Vladimir Nabokov

NABOKV-L post 0025717, Mon, 22 Sep 2014 23:01:30 +0300

Ursus, Ai & Rose in Ada
Knowing how fond his sisters were of Russian fare and Russian floor shows, Van took them Saturday night to 'Ursus,' the best Franco-Estotian restaurant in Manhattan Major...

The uha, the shashlik, the Ai were facile and familiar successes; but the old songs had a peculiar poignancy owing to the participation of a Lyaskan contralto and a Banff bass, renowned performers of Russian 'romances,' with a touch of heart-wringing tsiganshchina vibrating through Grigoriev and Glinka...

Presently, the long sobs of the violins began to affect and almost choke Van and Ada: a juvenile conditioning of romantic appeal, which at one moment forced tearful Ada to go and 'powder her nose' while Van stood up with a spasmodic sob, which he cursed but could not control...

He heard Ada Vinelander's voice calling for her Glass bed slippers (which, as in Cordulenka's princessdom too, he found hard to distinguish from dance footwear), and a minute later, without the least interruption in the established tension, Van found himself, in a drunken dream, making violent love to Rose - no, to Ada, but in the rosacean fashion, on a kind of lowboy. (2.8)

Rose is a black girl whom Van shared with Mr Dean:

Cursing and shaking both fists at breast level, he returned into the warmth of his flat and drank a bottle of champagne, and then rang for Rose, the sportive Negro maid whom he shared in more ways than one with the famous, recently decorated cryptogrammatist, Mr Dean, a perfect gentleman, dwelling on the floor below. (2.6)

In Blok's poem V restorane ("In a Restaurant," 1910) there are lines:

Я сидел у окна в переполненном зале.
Где-то пели смычки о любви.
Я послал тебе чёрную розу в бокале
Золотого, как нeбо, аи.

I sat by the window in a crowded room.
Distant bows were singing of love.
I sent you a black rose in a goblet
of Ai golden as the sky.

Tsiganshchina means "pseudo-Tsigan ballads" (see Darkbloom). Blok's poem ends in the lines:

А монисто бренчало, цыганка плясала
И визжала заре о любви.

While rattling her necklace, a gypsy danced
And screeched about love to the sunset.

Blok is the author of an article on Grigoriev, Sud'ba Apollona Grigorieva ("The Destiny of Apollon Grigoriev," 1915).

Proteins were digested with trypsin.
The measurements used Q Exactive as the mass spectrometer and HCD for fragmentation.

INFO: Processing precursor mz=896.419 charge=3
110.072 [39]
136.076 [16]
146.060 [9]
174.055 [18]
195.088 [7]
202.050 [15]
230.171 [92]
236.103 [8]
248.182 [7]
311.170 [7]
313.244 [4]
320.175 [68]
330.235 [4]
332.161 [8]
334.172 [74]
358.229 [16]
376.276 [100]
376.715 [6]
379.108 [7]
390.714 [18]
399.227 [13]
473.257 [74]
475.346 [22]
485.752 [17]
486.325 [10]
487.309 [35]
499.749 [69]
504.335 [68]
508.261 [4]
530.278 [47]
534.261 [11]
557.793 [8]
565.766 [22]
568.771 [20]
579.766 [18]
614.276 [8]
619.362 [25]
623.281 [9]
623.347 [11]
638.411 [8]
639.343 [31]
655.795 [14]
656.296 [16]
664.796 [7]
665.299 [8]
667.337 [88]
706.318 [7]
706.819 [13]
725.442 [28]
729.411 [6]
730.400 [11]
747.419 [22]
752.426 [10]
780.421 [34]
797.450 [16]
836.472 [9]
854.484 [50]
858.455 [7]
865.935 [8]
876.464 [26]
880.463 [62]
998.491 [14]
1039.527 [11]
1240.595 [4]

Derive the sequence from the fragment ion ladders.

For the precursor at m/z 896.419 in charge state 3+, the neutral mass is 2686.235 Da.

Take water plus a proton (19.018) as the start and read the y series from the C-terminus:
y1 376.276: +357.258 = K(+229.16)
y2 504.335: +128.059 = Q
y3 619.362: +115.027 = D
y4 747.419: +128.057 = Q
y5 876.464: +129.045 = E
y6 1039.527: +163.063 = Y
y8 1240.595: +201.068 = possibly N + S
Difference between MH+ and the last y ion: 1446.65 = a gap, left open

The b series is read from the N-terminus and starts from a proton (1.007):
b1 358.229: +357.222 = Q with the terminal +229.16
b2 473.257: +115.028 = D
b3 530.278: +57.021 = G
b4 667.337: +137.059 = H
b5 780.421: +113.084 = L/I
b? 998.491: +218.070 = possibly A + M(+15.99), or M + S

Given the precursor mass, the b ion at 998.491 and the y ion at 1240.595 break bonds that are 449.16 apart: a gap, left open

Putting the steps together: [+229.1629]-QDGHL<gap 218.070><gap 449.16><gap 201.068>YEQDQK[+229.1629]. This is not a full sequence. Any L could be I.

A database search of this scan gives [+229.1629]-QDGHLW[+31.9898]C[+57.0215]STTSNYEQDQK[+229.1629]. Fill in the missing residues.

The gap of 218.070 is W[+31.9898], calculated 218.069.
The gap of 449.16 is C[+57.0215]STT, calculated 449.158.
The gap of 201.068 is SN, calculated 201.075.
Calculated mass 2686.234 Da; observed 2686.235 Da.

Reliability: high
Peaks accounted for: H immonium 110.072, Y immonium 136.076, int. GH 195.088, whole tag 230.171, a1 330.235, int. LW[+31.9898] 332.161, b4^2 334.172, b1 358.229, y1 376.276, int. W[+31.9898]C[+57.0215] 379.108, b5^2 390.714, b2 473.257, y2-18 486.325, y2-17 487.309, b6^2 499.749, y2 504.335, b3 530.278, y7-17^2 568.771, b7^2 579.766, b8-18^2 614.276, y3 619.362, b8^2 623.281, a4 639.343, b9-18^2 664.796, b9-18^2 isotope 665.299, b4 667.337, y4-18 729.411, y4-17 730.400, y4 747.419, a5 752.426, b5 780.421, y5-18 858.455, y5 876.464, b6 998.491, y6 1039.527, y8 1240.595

In his article Intelligentsiya i revolyutsiya ("Intelligentsia and Revolution") written in January, 1918, Blok complains that the Russian intelligentsia has absolutely no ear for music:

Русской интеллигенции - точно медведь на ухо наступил: мелкие страхи, мелкие словечки.

The phrase medved' na ukho nastupil used by Blok literally means "the bear has stepped on the ear." Ursus is Latin for "bear."

In his article Blok quotes Plato who taught that "beautiful things were difficult:"

Русские художники имели достаточно "предчувствий и предвестий" для того, чтобы ждать от России именно таких заданий. Они никогда не сомневались в том, что Россия - большой корабль, которому суждено большое плаванье. Они, как и народная душа, их вспоившая, никогда не отличались расчётливостью, умеренностью, аккуратностью: "всё, всё, что гибелью грозит", таило для них "неизъяснимы наслажденья" (Пушкин). Чувство неблагополучия, незнание о завтрашнем дне, сопровождало их повсюду. Для них, как для народа, в его самых глубоких мечтах, было всё или ничего. Они знали, что только о прекрасном стоит думать, хотя "прекрасное трудно", как учил Платон.

At the end of his article Blok mentions the demon that told Socrates to listen to the spirit of music and summons his readers "to listen" to the Revolution:

А дух есть музыка. Демон некогда повелел Сократу слушаться духа музыки.
Всем телом, всем сердцем, всем сознанием - слушайте Революцию.

Blok's poems Dvenadtsat' ("The Twelve") and Skify ("The Scythians") were also written in January, 1918.

Sokrat + Platon + oko + zabava = krasota + tolpa + Nabokov + az

Sokrat - Socrates
Platon - Plato
oko - obs., eye
zabava - game; pastime; amusement, fun
krasota - beauty
tolpa - crowd
az - obs., I (first person pronoun)

In his Pushkin speech ("On a Poet's Destination," 1921) Blok quotes Pushkin's poem Poet i tolpa ("The Poet and the Crowd," 1828):

Чернь требует от поэта служения тому же, чему служит она: служения внешнему миру; она требует от него "пользы", как просто говорит Пушкин; требует, чтобы поэт "сметал сор с улиц", "просвещал сердца собратьев" и пр.

M. I. Glinka is the author of the romance on Pushkin's poem K*** ("To***"), Ya pomnyu chudnoe mgnoven'e ("I recollect a wondrous moment," 1825). In his poem Pushkin compares Anna Kern to geniy chistoy krasoty (the genius of pure beauty).

Kern + Stalin + stoylo + oko = Karenin + Tolstoy + sokol/kolos

stoylo - stall
sokol - falcon
kolos - ear (of a plant)

In a popular Soviet song Lenin and Stalin were compared to falcons ("odin sokol Lenin, drugoy sokol Stalin").

Tolstoy's Anna Karenin has the epigraph: Mne otmshchenie i az vozdam ("Vengeance is mine, I will repay").

Alexey Sklyarenko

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